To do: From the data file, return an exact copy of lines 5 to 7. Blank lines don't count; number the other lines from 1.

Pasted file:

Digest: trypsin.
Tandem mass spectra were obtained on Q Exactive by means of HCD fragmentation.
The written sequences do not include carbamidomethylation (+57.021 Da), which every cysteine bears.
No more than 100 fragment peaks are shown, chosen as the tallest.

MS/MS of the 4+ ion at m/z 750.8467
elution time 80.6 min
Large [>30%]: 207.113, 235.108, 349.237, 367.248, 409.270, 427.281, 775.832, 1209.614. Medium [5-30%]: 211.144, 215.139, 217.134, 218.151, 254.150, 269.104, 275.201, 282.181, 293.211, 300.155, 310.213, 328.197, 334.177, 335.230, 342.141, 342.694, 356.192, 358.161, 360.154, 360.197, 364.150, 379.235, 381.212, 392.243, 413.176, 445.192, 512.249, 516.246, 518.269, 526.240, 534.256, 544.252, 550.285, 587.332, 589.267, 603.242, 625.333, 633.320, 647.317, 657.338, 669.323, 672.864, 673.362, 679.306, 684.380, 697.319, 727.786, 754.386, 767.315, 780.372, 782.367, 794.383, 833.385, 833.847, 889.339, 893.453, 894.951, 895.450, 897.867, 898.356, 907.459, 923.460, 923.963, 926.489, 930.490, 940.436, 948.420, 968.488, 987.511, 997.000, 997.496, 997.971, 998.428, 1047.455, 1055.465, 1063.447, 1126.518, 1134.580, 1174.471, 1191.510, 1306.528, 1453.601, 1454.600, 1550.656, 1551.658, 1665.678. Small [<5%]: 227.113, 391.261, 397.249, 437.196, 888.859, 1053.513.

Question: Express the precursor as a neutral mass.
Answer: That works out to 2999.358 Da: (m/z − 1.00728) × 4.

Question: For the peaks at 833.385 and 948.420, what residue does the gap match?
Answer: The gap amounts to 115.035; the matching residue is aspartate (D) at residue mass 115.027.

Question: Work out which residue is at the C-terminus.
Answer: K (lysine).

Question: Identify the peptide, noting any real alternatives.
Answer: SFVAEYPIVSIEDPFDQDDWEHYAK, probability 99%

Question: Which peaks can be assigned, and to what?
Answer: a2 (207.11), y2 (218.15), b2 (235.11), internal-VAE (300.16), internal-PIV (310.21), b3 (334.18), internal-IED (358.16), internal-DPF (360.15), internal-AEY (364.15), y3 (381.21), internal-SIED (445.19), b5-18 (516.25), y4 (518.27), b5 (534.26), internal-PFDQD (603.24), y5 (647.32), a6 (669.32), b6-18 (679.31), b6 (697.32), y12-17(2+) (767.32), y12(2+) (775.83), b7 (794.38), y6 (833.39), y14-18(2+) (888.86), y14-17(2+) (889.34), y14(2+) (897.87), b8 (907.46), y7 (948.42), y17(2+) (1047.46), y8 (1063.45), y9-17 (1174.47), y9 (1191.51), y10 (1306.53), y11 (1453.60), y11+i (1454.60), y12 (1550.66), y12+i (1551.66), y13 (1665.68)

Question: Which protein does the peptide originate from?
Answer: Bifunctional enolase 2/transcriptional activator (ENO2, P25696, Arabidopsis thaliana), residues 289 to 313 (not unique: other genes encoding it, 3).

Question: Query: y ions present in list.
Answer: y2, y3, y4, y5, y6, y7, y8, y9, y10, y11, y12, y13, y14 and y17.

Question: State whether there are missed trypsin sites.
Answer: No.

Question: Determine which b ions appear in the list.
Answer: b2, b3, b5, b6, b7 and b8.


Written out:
MS/MS of the 4+ ion at m/z 750.8467
elution time 80.6 min
Large [>30%]: 207.113, 235.108, 349.237, 367.248, 409.270, 427.281, 775.832, 1209.614. Medium [5-30%]: 211.144, 215.139, 217.134, 218.151, 254.150, 269.104, 275.201, 282.181, 293.211, 300.155, 310.213, 328.197, 334.177, 335.230, 342.141, 342.694, 356.192, 358.161, 360.154, 360.197, 364.150, 379.235, 381.212, 392.243, 413.176, 445.192, 512.249, 516.246, 518.269, 526.240, 534.256, 544.252, 550.285, 587.332, 589.267, 603.242, 625.333, 633.320, 647.317, 657.338, 669.323, 672.864, 673.362, 679.306, 684.380, 697.319, 727.786, 754.386, 767.315, 780.372, 782.367, 794.383, 833.385, 833.847, 889.339, 893.453, 894.951, 895.450, 897.867, 898.356, 907.459, 923.460, 923.963, 926.489, 930.490, 940.436, 948.420, 968.488, 987.511, 997.000, 997.496, 997.971, 998.428, 1047.455, 1055.465, 1063.447, 1126.518, 1134.580, 1174.471, 1191.510, 1306.528, 1453.601, 1454.600, 1550.656, 1551.658, 1665.678. Small [<5%]: 227.113, 391.261, 397.249, 437.196, 888.859, 1053.513.